PRODUCER SPOTLIGHT: Honda Shoten - 100 Years of Traditional Raw Soba Making

  • 2 min read


Honda Shoten Soba

They say great things come in threes and this true even in Japan, especially when it come to soba.

Honda Shoten Soba

Japan is said to have three great soba (buckwheat noodles):

These soba have been eaten since ancient times and the way of making them have been inherited and passed down from generations.

Honda Shoten Soba

Izumo soba tends to be darker than regular soba with a stronger aroma and flavor, which comes from grinding the buckwheat noodles with its husk. The flour milling method is called "Hikigurumi" or "one-meal milling", and involves thoroughly kneading the buckwheat seeds into the noodles to produce a more textured and richer flavored soba that has a higher nutritional content than common soba.

Honda Shoten Soba

Honda Shoten uses 100 years of traditional raw soba making methods to create their additive-free, homemade soba made from freshly ground domestic buckwheat flour. The quality is noticeable in the taste and texture, as well as the lack of odor when boiled (this can be common in other soba).

Their noodles are made within an hour of milling in order to preserve the flavor and by leveraging the expertise of generations of soba makers, they've created this natural soba that doesn't require refrigeration yet maintains a freshness when stored at room temperature.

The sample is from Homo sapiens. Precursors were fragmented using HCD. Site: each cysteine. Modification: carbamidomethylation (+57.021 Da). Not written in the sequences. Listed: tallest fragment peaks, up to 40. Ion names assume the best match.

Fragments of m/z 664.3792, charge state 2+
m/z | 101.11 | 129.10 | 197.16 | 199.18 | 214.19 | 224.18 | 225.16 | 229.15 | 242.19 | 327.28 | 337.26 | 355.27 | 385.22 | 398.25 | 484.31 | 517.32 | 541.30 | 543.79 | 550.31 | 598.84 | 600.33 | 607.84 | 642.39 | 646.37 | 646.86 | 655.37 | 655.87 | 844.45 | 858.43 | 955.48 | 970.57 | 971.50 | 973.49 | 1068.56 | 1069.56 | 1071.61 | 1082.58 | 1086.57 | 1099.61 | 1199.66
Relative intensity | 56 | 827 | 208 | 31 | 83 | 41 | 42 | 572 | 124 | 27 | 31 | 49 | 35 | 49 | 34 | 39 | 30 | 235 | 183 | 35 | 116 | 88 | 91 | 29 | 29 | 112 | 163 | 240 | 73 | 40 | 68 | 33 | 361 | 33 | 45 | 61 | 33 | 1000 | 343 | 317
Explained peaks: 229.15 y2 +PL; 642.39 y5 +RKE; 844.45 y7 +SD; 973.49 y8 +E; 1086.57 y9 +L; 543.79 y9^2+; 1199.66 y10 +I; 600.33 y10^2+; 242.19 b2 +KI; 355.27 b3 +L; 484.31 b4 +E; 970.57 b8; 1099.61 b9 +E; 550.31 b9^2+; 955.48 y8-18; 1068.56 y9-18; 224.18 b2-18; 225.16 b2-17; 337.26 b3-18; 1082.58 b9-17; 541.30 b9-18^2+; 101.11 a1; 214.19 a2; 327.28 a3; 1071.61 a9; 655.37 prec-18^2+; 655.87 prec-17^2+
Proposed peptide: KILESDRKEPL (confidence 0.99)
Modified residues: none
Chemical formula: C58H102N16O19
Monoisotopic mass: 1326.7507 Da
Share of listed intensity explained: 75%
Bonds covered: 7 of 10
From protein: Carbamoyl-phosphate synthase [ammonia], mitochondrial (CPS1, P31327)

Honda Shoten Soba

Warigo soba
"Warigo soba"

There are two traditional ways of eating Izumo soba.

The first is having the noodles served in a three-tiered stack, which is called "Warigo soba". This has been done since the Edo period when people would carry their soba to enjoy outdoors. The soup and spices are added first to the top tier of noodles and once those noodles have been eaten, the remaining soup is poured into the second tier to be enjoyed. Once the noodles from the second tier are finished, the soup is transferred once again to the remaining third tier of noodles and then completely enjoyed.

Each tier will have its own distinct taste that changes as you enjoy the different tiers.

Honda Shoten Soba

"Kamaage soba"

The second method is called "Kamaage soba". The soba noodles are boiled, then removed from the hot soba water and put into a bowl without soup. A soup of the hot soba water combined with soy sauce and spices is served on the side, allowing you to adjust the ratio of noddles and soup to your liking. This is a common way to enjoy soba at soba stands.

Hiyashi Chuka
"Hiyashi Chuka"
Photo courtesy of No Recipes

However, Honda Shoten has provided us with a third way of enjoying traditional soba that is perfect on a hot summer's day: using Izumo soba to make a refreshingly cold noodle dish. One of the most popular cold noodle dishes is Hiyashi Chuka, which translates into“chilled Chinese noodle”. Cold noodles are topped with slices of shrimp, ham, chicken or crab, lettuce, cucumbers, tomatoes and a refreshing vinegar soy dressing. Delicious and refreshing!

Learn more about Honda Shoten at

Leave a comment (all fields required)

Comments will be approved before showing up.

Search our shop